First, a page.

Ghana’s latest contract with ExxonMobil Corp for oil exploration in the Deepwater Cape Three Points offshore (DWCTP) oilfield is going to add to a growing list of oil and gas contracts that have been shielded from the public – due to the non-existence of a ‘Petroleum Register’ as required by law, Prof. John Gatsi of the University of Cape Coast has said.
The economist said there is no excuse for why the register has not been created, two years into passage of the Petroleum Act 2016.
The petroleum register, he explained, is an accountability check and a pointer of disclosure and transparency; and not putting it in place would mean that contracts such as the one signed with ExxonMobil might not see the light of day.
Prof. Gatsi, who was speaking in an interview on the sidelines of a workshop for journalists in Koforidua, urged government and the Petroleum Commission to ensure that the register is put in place.
He said this should be done in addition to the other regulation that is needed for the enhanced enforcement or operationisation of the entire (Exploration and Production) Act 919, given that Ghana continues to expand its petroleum activities.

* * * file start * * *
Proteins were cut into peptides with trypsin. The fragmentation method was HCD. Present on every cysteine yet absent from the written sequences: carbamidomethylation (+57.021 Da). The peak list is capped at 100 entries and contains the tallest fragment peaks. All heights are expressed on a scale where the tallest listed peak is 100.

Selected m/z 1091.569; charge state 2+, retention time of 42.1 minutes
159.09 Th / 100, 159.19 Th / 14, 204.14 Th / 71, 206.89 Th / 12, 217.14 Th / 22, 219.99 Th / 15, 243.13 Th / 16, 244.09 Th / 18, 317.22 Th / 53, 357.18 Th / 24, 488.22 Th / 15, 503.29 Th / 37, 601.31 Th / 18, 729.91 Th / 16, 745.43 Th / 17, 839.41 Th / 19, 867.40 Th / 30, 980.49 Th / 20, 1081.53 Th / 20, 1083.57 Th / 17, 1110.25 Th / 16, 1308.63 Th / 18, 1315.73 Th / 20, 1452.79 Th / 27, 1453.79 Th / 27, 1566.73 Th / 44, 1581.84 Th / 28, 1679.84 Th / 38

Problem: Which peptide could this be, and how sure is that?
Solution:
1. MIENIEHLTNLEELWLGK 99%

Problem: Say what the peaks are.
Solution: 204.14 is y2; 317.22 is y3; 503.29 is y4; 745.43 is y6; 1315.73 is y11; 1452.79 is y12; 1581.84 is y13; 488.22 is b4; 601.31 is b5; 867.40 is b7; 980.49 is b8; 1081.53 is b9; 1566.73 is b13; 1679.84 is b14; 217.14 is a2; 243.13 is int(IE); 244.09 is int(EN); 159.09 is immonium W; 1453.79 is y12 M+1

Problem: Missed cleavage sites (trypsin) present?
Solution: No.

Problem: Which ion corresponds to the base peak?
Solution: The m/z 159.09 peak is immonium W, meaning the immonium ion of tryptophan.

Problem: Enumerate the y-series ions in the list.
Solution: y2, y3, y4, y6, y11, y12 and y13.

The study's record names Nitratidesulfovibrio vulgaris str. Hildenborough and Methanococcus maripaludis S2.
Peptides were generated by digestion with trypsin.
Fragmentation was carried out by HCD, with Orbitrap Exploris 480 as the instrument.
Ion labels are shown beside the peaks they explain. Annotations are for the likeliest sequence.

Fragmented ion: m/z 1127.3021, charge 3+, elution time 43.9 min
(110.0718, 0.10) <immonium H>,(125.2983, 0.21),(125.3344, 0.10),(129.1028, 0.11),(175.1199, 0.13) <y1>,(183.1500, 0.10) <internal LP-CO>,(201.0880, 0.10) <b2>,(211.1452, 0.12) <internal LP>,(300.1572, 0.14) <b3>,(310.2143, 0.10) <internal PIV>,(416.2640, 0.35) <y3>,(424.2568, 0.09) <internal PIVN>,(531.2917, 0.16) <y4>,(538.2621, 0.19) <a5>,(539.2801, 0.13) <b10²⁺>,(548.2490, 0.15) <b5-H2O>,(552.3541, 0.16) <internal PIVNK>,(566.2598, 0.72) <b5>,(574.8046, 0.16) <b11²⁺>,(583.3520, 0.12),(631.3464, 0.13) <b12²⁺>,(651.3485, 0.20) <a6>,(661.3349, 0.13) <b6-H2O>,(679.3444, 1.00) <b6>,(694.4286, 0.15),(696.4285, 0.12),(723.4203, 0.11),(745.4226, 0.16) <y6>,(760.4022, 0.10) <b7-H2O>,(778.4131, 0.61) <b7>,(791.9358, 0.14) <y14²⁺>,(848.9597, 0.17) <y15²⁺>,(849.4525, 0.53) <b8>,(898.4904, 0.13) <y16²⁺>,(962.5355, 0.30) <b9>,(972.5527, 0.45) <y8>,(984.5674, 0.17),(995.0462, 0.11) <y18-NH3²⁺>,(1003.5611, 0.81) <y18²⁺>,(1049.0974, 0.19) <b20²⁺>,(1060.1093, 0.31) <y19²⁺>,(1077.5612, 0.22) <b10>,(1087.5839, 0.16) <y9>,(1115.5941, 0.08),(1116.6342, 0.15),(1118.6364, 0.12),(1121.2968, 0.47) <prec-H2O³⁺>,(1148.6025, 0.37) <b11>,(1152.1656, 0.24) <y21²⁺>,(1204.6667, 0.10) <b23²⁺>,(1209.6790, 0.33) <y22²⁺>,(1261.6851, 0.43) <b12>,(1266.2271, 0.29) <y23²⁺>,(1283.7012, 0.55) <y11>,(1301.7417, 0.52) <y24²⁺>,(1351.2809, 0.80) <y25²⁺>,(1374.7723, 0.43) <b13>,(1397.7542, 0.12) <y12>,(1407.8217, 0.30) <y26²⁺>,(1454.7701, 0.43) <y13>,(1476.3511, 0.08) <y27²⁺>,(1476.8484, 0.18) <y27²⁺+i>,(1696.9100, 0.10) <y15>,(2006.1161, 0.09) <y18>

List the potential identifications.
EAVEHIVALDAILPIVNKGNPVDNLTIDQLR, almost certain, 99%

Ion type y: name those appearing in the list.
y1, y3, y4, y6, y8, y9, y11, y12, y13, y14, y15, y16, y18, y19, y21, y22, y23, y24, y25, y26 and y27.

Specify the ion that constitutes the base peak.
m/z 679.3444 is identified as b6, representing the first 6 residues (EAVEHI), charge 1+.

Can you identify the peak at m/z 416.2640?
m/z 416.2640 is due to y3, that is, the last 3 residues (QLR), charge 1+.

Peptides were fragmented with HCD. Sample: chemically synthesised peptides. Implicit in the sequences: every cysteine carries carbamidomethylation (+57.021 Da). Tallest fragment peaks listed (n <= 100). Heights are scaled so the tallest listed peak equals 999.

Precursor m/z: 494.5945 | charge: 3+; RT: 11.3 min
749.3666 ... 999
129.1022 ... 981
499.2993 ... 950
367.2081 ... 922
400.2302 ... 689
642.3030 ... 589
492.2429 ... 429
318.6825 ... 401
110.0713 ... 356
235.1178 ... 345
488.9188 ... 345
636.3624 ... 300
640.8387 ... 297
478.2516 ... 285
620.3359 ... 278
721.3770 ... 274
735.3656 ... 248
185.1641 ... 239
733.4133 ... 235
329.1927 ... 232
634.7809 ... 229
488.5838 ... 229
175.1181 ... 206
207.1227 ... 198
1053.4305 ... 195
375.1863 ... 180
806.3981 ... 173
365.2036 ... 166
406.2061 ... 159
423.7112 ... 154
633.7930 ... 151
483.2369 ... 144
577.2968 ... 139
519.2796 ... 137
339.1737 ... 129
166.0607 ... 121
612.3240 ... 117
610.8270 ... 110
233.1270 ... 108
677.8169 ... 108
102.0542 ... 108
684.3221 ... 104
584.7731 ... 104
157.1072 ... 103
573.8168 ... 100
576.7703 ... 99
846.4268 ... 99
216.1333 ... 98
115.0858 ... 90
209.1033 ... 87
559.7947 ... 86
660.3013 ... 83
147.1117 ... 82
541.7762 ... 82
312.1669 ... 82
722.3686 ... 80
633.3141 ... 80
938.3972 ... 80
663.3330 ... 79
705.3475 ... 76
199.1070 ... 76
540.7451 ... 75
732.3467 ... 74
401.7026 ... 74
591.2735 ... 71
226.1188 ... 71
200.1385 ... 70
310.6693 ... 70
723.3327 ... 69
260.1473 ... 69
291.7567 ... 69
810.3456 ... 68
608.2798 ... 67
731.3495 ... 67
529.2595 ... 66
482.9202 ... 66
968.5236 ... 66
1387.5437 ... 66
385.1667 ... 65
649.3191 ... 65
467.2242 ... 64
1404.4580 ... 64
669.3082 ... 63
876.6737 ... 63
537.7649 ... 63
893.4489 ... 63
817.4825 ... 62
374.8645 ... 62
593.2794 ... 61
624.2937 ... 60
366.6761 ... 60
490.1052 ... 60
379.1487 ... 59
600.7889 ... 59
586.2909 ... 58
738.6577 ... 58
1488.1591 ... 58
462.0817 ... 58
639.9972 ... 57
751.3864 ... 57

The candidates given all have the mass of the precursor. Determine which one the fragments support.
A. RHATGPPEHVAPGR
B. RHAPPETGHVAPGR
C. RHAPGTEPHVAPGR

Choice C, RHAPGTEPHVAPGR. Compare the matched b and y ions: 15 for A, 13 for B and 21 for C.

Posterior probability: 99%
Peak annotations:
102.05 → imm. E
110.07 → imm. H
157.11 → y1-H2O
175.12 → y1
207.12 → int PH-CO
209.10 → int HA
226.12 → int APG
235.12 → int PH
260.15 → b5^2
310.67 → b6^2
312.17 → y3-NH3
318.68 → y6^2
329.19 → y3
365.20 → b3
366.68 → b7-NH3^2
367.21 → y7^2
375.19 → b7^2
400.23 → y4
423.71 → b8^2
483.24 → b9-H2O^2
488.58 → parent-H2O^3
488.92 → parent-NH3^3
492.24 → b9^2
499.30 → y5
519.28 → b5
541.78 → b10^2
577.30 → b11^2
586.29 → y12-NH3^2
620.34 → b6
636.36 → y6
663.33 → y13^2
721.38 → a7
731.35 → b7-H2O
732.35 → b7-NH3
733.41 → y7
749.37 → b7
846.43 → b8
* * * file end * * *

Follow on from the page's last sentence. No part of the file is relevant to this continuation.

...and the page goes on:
The Act states that: “The Commission shall establish and maintain a register of petroleum agreements, licences, permits, and authorisations as prescribed”.
Addressing members of the Institute of Finance and Economic Journalists (IFEJ) at a forum to review and interrogate PIAC’s 2017 Half-Year Annual Report, Prof. Gatsi noted that there cannot be effective petroleum management if citizens are not active in demanding accountability.
He said accountability is such that there are demand and supply aspects, in view of which he charged Ghanaians to hold duty-bearers accountable for effective utilisation and management of the country’s petroleum resources.
‘Best deal yet’
Energy Minister Boakye Agyarko, speaking at the signing of the ExxonMobil agreement last week, described it as one of the best – based on lessons from the country’s past ten years of producing oil.
The contract was signed following a direct negotiation between Ghana and Exxon Mobil without an open competitive tender.
The nature of the negotiation has led to calls for the contract to be made open. However, some commentators fear the full details of the agreement will not be made public, since the register of petroleum contracts has not been created for Ghanaians to know and understand the terms under which the agreement was signed as well as the benefits thereof.